Battles rage in Baghdad
Coalition aircraft will start 24-hour patrols over Iraqi capital
BAGHDAD, Iraq (CNN) -- U.S. tanks and armored vehicles launched operations Saturday against targets in Baghdad after making their presence felt in the heart of the city in a brief daylight raid.
In the words of one Pentagon official, the Baghdad portion of the war plan has officially started.
Video from the scene showed U.S. tanks shooting into the barracks. Iraqi tanks appeared to be on fire, and smoke billowed throughout the site.
As part of the assault on the Iraqi capital, coalition planes will fly over the city at all times to provide protection for ground troops, said Lt. Gen. T. Michael Moseley, in charge of the coalition's Air Force in Iraq. (Full story)
Earlier, two U.S. Army task forces conducted an operation from south of the Iraqi capital north to the Tigris River and then west toward Baghdad's airport, which is under coalition control, Air Force Maj. Gen. Vincent Renuart told a briefing at U.S. Central Command headquarters in Qatar.
The U.S. tanks and Bradley fighting vehicles encountered "pockets of very intense fighting," with Iraqis firing rocket-propelled grenades and antiaircraft artillery, Renuart said.
"It was, I think, a clear statement of the ability of the coalition forces to move into Baghdad at the time and place of their choosing," Renuart said.
Coalition commanders believe they have "the Iraqis rocking backwards on their heels," but they would not put a timetable on the end of the Iraqi regime, CNN's Walter Rodgers reported Saturday.
The area around Baghdad remained "a harsh environment" for U.S. forces, reported Rodgers, accompanying the 3rd Squadron, 7th Cavalry of the 3rd Infantry Division.
Troops with the 1st Marine Expeditionary Force have moved toward the city from the east and southeast and engaged in what Renuart described as dismounted, hand-to-hand infantry combat during the past 36 hours.
CNN's Martin Savidge, with the 1st Battalion, 7th Marines, said the unit encountered sporadic resistance as it moved into the outskirts of Baghdad. The Marines fired artillery before sending in the infantry, Savidge reported.
Iraqi Information Minister Mohammed Saeed al-Sahaf read a statement, said to be from Iraqi President Saddam Hussein, on Iraqi TV on Saturday that acknowledged coalition troops were "on" Baghdad, but said the coalition's focus on the capital weakened its efforts elsewhere.
"And therefore your duty now is to exhaust the enemy and to add to their wounds and to deprive them from what they gained on the ground where you are, even if they were symbolic gains," the statement said. "We say this so you lift the pressure off Baghdad.
"To harm the enemy more and more, go against the enemy and destroy the enemy," the statement read. "Follow the plans that you got in writing."
But with U.S. troops entering the capital, some of the city's 5 million residents have started to flee.
U.S. soldiers reported seeing an increasing number of Iraqi army units and military trucks fleeing Baghdad, Army sources told Rodgers.
Soldiers said they saw Baath party members and some Iraqi military officers slipping their trucks into civilian convoys heading west to Jordan and, more often, northwest to Syria, Rodgers reported.
Soldiers at checkpoints on roads leading to the southwest indicated that Baghdad residents "of rank and station" were trying to leave the city with suitcases of cash, Rodgers reported.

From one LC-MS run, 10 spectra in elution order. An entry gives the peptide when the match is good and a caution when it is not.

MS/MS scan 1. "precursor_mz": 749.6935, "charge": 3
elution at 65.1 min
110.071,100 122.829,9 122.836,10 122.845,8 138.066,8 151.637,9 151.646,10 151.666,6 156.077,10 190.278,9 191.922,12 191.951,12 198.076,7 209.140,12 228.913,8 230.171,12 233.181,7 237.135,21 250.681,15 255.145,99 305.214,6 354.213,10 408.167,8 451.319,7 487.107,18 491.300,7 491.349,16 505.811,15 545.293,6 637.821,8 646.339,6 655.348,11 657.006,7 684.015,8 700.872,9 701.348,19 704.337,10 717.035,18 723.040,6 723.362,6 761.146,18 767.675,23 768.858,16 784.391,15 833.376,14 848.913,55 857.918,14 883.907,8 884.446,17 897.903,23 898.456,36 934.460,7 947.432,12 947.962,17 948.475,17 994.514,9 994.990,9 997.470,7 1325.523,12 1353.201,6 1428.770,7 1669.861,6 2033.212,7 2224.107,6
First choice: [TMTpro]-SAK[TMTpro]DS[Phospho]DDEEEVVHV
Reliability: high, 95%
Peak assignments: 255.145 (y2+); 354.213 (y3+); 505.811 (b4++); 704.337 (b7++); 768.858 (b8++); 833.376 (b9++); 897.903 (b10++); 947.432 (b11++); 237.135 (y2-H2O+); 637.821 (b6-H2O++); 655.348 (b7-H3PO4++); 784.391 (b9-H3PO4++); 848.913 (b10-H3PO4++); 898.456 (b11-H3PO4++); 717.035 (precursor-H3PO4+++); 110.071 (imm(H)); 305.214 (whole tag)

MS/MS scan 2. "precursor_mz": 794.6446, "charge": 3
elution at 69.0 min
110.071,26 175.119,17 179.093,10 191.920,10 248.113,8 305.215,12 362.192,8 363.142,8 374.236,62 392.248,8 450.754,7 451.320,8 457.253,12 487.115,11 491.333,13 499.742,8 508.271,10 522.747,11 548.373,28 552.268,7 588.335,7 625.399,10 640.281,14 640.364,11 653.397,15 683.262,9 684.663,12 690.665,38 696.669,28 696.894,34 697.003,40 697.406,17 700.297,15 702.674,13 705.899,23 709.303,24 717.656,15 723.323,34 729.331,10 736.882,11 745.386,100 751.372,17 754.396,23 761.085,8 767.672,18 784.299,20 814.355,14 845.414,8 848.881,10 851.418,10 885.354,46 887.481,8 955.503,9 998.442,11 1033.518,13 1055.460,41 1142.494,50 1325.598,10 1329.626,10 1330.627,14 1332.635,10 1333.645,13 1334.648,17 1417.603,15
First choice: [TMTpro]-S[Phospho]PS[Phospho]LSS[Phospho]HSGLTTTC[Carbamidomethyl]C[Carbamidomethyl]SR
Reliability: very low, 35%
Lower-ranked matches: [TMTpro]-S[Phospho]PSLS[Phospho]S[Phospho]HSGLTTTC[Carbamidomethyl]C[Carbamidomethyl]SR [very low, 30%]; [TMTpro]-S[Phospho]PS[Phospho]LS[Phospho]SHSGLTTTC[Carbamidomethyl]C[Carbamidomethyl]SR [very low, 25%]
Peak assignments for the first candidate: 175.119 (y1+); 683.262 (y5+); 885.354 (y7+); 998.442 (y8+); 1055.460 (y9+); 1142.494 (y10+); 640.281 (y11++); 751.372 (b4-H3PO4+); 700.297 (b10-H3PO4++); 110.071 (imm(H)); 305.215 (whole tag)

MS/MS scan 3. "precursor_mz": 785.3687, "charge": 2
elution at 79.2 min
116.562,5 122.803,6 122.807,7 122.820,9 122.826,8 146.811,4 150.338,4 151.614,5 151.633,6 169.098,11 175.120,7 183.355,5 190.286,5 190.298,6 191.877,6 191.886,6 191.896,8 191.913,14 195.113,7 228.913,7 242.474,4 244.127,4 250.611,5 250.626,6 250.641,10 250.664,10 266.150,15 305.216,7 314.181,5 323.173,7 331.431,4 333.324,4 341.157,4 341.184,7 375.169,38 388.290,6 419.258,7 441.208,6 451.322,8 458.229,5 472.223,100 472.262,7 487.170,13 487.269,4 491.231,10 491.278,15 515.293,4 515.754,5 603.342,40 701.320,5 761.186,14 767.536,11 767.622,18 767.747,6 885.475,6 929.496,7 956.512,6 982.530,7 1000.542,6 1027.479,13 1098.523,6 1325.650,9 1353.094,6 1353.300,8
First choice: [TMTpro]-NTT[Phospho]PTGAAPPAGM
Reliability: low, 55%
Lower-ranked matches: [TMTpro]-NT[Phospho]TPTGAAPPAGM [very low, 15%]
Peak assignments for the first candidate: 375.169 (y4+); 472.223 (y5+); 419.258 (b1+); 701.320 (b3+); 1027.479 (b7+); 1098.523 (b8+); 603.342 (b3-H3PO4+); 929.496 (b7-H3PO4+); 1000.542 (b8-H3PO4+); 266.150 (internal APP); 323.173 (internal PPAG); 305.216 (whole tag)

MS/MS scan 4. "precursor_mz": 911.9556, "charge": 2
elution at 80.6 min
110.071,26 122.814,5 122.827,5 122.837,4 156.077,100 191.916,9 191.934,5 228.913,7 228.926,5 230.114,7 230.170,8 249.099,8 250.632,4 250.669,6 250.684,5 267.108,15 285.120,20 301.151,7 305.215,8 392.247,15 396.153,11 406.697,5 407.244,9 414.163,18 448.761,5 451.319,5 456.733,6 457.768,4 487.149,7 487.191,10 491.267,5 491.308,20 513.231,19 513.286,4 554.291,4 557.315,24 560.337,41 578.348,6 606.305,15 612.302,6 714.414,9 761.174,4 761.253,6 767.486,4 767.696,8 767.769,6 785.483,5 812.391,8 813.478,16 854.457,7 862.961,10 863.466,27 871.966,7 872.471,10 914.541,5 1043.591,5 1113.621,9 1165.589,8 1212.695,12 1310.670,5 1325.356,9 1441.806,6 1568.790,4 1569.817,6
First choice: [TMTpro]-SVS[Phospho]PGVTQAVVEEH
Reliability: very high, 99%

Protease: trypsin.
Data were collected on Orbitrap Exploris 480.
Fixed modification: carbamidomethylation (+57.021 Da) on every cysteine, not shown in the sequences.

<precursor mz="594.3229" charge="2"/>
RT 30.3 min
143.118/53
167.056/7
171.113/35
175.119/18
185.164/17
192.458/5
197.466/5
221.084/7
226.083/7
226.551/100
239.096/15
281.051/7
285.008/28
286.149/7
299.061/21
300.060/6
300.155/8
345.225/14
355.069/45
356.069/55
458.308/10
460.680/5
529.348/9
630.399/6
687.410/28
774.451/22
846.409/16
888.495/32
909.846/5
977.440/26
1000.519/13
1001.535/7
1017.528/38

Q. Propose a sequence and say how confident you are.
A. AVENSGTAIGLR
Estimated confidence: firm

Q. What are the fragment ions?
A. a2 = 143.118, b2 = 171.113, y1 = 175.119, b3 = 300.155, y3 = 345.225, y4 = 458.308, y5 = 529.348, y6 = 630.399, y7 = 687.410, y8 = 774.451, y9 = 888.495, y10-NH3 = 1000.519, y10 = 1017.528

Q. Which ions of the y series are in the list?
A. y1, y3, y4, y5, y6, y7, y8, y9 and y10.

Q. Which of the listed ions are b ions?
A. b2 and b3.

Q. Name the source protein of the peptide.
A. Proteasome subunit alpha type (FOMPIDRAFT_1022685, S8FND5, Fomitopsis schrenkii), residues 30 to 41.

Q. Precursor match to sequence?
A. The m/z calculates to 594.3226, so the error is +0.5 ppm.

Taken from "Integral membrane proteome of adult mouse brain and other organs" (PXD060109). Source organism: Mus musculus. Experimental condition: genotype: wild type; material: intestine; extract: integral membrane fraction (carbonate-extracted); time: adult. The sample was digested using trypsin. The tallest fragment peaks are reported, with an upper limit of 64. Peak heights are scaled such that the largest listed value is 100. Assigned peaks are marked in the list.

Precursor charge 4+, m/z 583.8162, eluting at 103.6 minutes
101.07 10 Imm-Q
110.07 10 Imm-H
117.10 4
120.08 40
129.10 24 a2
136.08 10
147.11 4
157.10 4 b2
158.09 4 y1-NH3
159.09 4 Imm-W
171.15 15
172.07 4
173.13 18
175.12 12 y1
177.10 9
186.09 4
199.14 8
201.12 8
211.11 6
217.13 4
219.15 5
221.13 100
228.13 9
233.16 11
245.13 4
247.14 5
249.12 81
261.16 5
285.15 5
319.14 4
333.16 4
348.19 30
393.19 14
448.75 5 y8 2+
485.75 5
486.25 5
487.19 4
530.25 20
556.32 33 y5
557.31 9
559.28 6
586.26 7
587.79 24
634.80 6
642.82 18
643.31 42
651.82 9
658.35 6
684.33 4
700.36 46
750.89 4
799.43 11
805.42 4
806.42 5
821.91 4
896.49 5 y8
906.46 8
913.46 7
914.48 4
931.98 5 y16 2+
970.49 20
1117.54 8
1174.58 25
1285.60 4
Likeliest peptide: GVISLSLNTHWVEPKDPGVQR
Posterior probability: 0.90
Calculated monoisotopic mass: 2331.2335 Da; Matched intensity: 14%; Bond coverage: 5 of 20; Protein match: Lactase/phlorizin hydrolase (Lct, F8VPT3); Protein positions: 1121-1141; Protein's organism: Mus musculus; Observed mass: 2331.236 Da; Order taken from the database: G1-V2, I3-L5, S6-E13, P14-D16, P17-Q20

• President Bush spoke to Russian President Vladimir Putin and Spanish Prime Minister Jose Maria Aznar by phone on Saturday as he kept track of war developments in Iraq and prepared for his summit Monday and Tuesday with British Prime Minister Tony Blair. The White House said only that the calls were part of a series to world leaders to discuss developments in Iraq.
• U.S. Central Command confirmed that the bodies found in a raid on an Iraqi hospital in Nasiriya were those of eight missing members of an Army maintenance convoy. The soldiers had been listed as missing in action since March 23, when their convoy drove into an ambush near the southern Iraqi town of Nasiriya. The bodies and that of another soldier were found during the commando assault in which Army Pfc. Jessica Lynch was freed. (Full story)
• Coalition warplanes struck the Basra residence of Gen. Ali Hassan al-Majeed, Saddam's cousin and a key member of his inner circle, according to a Central Command statement. Al-Majeed is Saddam's southern commander of forces and is known as "Chemical Ali" for allegedly ordering Iraqi forces to use chemical weapons against Kurds in northern Iraq in 1988.
• A day after U.S. forces secured Baghdad's airport, Iraqi forces are offering organized but small-scale resistance to U.S. troops trying to take control of adjacent areas, Army officials said. Renuart said Iraqis had tried to block one of the airport's runways with mounds of dirt, but said it should be cleared soon. The second runway, which was used for Iraqi military flights, was disabled by coalition airstrikes, he said.
• British forces have found hundreds of boxes containing human remains in a warehouse near Zubayr, southern Iraq, and are investigating how they got there, military officials told The Associated Press on Saturday. (Full story)
• The postwar, post-Saddam Interim Iraqi Authority envisioned by the White House would include Iraqi dissidents, exiles and Kurds and other ethnic groups from within Iraq -- but would not be solely administered by exiled Iraqis who have been angling for power, senior administration officials tell CNN. (Full story) (France, Germany and Russia)
-- CNN correspondents Walter Rodgers, Martin Savidge, Tom Mintier, Nic Robertson, Brent Sadler and Barbara Starr contributed to this report.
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